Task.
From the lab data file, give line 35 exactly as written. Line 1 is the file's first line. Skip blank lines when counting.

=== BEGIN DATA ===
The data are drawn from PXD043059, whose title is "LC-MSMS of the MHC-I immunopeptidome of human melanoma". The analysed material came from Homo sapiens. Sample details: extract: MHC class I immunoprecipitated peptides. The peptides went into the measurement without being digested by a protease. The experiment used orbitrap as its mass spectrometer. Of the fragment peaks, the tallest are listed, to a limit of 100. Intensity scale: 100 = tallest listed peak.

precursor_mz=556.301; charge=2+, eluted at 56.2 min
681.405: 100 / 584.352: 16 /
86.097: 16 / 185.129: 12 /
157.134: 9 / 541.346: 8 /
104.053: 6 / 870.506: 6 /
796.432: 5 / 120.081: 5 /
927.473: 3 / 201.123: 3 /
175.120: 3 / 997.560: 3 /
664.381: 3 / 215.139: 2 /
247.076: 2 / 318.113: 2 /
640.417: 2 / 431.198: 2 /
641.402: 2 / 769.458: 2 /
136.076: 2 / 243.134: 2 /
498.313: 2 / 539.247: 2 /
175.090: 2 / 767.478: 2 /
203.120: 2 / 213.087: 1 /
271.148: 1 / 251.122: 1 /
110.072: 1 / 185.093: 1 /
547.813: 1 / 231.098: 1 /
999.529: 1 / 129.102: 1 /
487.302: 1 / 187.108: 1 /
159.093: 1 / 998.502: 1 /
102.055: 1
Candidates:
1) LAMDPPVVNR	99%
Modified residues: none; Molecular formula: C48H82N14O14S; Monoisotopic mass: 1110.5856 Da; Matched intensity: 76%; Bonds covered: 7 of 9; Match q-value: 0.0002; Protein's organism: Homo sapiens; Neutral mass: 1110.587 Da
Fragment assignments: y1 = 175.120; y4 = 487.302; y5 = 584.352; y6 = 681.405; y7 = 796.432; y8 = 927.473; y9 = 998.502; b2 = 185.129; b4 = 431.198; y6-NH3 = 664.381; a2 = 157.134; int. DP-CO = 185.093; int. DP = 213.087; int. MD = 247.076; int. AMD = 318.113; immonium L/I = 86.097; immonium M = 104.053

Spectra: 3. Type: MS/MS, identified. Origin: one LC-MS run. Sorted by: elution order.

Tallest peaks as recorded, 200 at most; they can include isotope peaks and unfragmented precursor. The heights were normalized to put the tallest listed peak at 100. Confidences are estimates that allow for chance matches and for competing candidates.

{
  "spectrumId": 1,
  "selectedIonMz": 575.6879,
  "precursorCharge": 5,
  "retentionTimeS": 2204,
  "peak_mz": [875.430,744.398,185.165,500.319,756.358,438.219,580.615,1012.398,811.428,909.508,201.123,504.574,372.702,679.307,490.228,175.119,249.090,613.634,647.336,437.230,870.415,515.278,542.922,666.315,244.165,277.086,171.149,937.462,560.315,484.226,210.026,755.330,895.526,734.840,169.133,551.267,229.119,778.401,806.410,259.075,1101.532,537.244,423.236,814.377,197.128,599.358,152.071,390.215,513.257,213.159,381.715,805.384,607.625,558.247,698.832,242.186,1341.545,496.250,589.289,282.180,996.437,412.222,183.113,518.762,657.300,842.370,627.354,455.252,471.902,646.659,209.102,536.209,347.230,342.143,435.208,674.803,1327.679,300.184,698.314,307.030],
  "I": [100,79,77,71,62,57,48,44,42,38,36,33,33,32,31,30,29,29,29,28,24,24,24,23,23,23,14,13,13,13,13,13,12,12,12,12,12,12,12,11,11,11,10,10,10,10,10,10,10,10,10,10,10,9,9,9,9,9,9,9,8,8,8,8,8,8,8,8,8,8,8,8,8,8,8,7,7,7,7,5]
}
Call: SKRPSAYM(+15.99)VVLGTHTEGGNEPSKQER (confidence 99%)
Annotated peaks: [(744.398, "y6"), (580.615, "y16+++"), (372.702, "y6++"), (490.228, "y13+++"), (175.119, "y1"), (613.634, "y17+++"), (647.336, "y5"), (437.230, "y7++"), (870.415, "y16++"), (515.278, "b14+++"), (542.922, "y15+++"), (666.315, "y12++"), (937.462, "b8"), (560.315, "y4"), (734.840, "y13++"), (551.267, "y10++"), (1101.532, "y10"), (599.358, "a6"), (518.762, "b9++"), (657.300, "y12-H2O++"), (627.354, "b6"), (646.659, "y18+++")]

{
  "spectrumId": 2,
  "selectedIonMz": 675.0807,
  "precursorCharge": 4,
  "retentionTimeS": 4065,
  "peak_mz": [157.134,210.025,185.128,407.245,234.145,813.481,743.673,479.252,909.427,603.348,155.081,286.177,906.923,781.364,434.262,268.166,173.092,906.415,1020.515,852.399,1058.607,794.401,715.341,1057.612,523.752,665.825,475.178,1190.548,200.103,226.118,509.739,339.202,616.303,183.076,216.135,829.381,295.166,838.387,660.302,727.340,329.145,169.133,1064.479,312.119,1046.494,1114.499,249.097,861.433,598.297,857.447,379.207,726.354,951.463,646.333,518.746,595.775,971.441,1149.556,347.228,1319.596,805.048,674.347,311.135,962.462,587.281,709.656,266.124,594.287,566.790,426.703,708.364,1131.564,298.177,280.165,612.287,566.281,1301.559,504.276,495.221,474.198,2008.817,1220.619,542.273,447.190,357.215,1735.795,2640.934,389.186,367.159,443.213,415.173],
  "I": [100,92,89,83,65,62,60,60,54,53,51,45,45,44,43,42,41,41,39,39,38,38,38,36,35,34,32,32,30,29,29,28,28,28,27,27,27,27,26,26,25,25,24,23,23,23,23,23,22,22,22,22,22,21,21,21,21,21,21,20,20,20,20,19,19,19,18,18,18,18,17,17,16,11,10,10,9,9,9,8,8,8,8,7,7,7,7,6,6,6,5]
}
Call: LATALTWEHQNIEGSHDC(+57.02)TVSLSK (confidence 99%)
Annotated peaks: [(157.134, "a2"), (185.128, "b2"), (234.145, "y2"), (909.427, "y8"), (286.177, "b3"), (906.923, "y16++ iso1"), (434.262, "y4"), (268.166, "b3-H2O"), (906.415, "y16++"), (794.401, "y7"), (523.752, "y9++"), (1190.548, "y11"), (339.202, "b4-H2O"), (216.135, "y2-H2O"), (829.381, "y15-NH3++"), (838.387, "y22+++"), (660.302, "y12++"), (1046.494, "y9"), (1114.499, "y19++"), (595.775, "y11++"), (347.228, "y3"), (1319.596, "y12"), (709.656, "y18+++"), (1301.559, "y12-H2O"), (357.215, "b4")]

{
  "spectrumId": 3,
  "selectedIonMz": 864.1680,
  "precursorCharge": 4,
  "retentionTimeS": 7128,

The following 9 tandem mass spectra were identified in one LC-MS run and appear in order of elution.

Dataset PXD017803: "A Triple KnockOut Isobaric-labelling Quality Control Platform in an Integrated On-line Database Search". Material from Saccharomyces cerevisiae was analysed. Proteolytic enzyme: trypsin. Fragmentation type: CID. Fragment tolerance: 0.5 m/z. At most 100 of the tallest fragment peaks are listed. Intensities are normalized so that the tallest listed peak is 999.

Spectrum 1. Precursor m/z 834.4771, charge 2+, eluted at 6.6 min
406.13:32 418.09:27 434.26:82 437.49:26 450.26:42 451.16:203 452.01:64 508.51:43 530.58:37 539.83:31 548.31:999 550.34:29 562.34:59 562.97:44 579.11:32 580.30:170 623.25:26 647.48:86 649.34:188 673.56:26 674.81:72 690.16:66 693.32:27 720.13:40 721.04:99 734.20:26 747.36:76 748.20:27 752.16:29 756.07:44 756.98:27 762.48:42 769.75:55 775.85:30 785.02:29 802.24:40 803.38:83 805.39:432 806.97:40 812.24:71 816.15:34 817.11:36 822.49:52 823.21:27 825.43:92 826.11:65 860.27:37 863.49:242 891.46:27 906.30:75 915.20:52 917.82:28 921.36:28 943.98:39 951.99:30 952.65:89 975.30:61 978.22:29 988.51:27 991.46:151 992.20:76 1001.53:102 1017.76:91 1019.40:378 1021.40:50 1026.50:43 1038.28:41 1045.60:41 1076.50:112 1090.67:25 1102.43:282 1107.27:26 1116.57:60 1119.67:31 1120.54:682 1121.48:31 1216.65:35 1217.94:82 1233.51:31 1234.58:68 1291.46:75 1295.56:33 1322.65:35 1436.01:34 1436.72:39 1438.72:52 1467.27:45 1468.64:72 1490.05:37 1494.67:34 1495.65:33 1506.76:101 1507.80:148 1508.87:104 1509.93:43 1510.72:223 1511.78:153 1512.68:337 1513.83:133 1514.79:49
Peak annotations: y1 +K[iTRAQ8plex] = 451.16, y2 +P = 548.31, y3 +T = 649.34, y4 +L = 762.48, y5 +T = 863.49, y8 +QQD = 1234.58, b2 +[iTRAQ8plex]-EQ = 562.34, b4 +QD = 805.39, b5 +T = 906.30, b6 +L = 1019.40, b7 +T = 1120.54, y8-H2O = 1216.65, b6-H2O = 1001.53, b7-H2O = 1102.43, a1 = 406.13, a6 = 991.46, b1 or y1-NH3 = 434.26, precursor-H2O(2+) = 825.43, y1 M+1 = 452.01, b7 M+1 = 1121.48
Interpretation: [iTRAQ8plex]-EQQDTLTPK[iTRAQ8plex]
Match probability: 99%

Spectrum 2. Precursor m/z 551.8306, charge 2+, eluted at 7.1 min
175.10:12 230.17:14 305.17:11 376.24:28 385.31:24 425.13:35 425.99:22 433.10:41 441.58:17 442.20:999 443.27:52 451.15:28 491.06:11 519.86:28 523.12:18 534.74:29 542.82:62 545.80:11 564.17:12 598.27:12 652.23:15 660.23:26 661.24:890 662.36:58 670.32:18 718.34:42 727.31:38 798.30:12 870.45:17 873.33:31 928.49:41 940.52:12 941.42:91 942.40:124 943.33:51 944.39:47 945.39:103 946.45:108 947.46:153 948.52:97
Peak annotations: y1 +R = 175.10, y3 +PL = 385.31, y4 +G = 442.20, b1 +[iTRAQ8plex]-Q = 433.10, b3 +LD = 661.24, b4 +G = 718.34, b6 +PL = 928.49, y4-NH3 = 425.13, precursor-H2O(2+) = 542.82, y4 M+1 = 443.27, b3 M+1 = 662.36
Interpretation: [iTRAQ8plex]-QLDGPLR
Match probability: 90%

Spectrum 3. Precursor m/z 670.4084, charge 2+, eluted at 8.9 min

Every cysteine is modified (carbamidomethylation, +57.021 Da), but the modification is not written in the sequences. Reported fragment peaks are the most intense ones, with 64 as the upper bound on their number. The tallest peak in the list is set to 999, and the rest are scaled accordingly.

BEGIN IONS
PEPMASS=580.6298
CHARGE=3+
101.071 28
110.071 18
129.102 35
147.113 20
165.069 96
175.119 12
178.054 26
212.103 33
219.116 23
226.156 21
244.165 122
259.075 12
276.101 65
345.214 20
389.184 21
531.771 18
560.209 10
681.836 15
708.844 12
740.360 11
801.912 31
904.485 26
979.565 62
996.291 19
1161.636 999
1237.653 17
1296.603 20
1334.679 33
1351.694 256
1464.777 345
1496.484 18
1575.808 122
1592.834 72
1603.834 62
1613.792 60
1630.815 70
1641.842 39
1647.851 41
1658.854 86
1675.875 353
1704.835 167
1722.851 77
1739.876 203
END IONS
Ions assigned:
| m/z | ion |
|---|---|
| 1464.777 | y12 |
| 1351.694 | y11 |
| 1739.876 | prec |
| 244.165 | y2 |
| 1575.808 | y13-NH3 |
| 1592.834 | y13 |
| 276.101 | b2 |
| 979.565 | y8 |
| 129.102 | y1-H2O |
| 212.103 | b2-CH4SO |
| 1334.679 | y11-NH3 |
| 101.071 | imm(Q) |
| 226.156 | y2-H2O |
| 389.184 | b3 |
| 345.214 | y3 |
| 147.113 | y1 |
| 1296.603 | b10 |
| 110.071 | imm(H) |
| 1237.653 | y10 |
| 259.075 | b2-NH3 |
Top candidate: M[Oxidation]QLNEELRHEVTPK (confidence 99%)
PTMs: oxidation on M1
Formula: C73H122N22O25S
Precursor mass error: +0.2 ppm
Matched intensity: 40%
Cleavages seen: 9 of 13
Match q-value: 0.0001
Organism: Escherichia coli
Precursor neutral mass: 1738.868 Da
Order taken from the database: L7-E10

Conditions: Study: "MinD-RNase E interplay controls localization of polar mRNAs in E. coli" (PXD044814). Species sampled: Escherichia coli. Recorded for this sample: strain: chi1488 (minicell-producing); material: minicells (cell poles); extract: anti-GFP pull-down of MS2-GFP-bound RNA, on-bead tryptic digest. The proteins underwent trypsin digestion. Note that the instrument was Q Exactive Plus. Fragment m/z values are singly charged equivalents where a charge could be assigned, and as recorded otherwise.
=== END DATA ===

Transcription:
  "retentionTimeS": 2204,